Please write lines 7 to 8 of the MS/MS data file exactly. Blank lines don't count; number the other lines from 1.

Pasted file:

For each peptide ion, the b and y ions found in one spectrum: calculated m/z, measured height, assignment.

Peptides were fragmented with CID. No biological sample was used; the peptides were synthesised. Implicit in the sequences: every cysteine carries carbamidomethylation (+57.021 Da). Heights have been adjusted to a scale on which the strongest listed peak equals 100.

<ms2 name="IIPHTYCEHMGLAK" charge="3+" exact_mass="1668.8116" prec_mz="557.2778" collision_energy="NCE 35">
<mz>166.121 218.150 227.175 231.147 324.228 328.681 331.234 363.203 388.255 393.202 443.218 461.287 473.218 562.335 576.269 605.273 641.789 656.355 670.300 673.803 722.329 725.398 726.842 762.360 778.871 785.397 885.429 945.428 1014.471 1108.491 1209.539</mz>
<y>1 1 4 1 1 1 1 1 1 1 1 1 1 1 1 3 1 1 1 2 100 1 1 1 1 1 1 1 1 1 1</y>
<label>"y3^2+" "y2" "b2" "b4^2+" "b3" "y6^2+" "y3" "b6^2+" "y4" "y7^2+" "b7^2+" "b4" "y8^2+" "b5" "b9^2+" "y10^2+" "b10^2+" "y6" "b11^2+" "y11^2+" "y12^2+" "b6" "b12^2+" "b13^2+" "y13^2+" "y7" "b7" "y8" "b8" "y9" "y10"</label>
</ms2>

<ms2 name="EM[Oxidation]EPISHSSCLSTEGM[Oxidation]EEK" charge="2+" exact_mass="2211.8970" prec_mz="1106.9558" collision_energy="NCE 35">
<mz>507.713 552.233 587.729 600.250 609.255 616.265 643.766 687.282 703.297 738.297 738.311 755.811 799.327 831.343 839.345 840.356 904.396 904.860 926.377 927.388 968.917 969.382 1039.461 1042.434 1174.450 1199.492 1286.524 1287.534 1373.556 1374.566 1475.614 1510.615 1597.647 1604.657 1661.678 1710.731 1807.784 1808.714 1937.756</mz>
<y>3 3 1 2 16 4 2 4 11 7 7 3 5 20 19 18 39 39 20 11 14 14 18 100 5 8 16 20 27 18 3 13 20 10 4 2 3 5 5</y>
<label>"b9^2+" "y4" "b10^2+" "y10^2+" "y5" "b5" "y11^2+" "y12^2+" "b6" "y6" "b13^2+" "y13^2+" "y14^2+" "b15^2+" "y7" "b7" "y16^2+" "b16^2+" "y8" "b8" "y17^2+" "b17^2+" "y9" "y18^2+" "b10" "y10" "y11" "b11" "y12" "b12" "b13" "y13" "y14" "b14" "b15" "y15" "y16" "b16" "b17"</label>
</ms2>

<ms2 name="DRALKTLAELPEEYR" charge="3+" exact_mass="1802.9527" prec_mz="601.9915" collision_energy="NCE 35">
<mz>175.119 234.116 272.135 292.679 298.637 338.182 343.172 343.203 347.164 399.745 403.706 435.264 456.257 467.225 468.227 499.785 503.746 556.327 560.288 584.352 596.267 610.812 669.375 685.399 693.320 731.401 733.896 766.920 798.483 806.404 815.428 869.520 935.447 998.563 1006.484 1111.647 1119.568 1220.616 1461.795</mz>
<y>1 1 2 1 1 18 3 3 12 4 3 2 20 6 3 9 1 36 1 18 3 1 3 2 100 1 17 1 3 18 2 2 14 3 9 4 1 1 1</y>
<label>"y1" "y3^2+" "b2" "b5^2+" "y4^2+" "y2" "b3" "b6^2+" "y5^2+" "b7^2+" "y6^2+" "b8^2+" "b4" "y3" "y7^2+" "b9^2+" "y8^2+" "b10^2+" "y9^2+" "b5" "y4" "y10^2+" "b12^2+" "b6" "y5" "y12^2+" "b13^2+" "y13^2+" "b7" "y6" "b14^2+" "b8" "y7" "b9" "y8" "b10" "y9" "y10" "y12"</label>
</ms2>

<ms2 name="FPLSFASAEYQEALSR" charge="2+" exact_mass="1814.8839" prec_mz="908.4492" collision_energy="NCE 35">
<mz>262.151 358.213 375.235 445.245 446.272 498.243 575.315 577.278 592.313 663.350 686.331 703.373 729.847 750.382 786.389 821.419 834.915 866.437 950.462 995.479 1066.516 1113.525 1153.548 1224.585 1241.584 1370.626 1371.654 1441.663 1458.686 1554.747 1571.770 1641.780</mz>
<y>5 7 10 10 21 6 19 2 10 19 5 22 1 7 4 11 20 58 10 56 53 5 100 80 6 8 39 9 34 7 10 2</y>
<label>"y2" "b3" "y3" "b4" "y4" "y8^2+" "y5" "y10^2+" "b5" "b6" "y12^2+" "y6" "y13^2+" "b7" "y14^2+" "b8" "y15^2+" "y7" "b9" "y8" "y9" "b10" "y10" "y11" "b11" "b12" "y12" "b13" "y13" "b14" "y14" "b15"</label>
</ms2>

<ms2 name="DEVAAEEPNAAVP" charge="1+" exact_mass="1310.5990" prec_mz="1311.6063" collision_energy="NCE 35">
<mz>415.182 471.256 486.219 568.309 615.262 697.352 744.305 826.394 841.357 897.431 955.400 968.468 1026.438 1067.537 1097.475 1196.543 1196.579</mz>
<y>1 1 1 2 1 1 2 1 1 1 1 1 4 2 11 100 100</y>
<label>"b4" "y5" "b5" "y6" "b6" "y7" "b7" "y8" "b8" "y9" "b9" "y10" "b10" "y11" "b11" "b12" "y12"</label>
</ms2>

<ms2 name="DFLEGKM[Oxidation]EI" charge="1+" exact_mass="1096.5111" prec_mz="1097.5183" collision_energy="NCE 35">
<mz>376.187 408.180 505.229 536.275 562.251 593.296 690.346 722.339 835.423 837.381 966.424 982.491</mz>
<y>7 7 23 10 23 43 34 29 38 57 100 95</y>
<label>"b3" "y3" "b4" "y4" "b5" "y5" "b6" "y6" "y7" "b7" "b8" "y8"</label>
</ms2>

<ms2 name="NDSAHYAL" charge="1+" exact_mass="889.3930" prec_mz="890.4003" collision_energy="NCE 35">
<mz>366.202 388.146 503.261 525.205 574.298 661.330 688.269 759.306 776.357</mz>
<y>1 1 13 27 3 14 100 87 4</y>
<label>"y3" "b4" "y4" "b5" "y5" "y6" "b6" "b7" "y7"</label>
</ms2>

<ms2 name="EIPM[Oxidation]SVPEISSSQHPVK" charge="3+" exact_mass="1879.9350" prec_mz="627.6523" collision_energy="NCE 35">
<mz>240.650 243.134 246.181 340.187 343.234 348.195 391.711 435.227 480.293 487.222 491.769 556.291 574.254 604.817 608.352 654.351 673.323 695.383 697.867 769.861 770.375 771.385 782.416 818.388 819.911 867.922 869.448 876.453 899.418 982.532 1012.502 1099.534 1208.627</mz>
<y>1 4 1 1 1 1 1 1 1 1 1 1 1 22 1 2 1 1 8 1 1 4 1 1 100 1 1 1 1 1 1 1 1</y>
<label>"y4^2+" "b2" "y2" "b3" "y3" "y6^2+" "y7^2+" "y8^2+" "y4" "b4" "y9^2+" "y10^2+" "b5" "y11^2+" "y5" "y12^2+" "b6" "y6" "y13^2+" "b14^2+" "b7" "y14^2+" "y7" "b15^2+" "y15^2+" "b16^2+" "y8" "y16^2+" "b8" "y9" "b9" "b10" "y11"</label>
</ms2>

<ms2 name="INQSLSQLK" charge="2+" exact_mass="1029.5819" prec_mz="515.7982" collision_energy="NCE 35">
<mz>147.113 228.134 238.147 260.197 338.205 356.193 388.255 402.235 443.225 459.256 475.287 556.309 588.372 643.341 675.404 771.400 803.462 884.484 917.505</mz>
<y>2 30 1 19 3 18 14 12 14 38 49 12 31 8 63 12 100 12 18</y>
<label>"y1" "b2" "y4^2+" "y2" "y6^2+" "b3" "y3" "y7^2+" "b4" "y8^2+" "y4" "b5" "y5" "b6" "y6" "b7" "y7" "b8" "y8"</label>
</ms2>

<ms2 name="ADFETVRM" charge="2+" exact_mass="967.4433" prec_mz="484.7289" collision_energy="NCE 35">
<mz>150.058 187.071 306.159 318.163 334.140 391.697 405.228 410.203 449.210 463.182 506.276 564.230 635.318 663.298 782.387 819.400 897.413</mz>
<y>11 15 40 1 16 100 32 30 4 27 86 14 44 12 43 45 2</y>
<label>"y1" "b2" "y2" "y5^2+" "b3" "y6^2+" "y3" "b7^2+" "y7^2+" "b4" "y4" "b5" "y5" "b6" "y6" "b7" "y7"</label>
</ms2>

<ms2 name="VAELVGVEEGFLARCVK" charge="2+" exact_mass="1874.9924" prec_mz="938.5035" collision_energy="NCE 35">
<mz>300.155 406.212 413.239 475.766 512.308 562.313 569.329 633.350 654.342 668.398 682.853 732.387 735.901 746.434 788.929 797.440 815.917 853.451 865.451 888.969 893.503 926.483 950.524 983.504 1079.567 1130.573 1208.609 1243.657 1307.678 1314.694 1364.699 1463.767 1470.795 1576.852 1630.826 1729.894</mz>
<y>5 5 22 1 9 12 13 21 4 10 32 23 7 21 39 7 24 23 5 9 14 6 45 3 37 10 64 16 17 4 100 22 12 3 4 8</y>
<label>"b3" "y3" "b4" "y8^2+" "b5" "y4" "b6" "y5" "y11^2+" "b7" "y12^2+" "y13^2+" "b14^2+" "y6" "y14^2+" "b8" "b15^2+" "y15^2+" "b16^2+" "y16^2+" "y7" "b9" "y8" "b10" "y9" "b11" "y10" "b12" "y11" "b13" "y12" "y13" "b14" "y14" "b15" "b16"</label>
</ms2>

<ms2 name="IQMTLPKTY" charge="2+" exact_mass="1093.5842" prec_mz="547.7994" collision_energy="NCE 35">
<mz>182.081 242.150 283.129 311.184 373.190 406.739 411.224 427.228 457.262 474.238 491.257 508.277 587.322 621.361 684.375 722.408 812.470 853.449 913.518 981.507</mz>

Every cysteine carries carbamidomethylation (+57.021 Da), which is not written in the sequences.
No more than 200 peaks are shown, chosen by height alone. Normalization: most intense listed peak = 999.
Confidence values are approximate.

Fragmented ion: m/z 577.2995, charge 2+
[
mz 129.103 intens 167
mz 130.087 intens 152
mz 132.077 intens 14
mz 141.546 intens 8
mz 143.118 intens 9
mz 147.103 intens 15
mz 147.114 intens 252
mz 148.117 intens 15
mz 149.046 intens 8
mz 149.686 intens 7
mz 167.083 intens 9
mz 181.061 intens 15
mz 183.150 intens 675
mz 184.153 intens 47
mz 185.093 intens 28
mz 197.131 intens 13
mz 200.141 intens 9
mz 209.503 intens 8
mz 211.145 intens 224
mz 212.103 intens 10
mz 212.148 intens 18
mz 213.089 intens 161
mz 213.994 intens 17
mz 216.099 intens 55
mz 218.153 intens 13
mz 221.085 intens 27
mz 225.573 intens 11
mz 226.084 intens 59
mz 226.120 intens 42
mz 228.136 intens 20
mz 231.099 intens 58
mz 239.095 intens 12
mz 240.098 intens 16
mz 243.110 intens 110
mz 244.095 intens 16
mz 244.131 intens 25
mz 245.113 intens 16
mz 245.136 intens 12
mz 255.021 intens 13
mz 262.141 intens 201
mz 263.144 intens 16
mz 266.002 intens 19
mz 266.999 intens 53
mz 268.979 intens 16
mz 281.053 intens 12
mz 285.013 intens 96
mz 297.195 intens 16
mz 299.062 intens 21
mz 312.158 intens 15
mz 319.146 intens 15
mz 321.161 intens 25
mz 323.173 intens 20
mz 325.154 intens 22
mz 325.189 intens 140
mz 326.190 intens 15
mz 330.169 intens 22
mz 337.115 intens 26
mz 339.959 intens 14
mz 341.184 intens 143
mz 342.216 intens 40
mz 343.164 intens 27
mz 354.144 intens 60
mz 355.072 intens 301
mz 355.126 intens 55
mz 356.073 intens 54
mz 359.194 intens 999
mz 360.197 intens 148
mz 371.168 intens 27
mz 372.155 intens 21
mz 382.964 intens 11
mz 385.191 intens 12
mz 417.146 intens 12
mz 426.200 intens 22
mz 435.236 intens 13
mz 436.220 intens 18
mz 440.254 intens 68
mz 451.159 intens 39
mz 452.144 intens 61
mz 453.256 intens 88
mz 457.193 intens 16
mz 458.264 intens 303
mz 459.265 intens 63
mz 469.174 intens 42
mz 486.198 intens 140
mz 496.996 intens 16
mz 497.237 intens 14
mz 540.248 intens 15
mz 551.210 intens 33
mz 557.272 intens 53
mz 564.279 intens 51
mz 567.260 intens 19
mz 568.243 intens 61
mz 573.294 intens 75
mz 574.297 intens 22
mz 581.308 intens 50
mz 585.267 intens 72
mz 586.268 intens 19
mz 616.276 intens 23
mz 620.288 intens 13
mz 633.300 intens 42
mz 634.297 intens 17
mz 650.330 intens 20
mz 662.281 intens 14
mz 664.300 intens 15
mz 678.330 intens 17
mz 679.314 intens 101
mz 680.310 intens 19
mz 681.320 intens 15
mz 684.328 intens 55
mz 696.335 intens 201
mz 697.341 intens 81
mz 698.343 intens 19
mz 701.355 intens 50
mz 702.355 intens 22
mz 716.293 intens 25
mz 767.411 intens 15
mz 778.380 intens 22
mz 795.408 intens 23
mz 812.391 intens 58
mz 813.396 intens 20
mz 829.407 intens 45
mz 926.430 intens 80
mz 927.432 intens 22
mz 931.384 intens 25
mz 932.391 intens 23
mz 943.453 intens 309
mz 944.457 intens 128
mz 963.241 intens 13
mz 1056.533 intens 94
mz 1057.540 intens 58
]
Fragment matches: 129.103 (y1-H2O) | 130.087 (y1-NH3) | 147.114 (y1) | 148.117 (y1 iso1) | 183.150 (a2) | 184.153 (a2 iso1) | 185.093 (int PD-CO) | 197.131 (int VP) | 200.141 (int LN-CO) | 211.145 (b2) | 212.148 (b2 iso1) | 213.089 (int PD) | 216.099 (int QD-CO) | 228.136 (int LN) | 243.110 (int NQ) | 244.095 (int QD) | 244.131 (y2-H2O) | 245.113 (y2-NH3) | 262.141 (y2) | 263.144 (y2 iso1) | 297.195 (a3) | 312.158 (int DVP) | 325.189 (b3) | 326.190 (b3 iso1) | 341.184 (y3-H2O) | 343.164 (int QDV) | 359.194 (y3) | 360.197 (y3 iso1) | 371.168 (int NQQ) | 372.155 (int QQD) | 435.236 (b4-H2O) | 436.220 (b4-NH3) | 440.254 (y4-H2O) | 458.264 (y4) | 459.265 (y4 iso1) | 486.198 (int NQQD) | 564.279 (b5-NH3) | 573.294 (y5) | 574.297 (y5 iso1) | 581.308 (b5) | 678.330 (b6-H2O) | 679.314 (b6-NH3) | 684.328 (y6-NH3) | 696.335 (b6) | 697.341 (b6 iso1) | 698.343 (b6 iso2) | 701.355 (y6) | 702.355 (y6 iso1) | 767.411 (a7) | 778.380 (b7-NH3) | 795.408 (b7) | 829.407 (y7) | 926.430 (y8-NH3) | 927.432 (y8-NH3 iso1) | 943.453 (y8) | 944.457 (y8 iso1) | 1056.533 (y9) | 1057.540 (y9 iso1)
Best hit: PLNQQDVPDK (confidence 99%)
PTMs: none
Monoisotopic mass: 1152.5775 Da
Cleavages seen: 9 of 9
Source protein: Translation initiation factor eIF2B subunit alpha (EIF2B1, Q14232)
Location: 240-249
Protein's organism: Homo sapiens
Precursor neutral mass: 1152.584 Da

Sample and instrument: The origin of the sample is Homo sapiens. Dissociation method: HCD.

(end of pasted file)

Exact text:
</ms2>

<ms2 name="EM[Oxidation]EPISHSSCLSTEGM[Oxidation]EEK" charge="2+" exact_mass="2211.8970" prec_mz="1106.9558" collision_energy="NCE 35">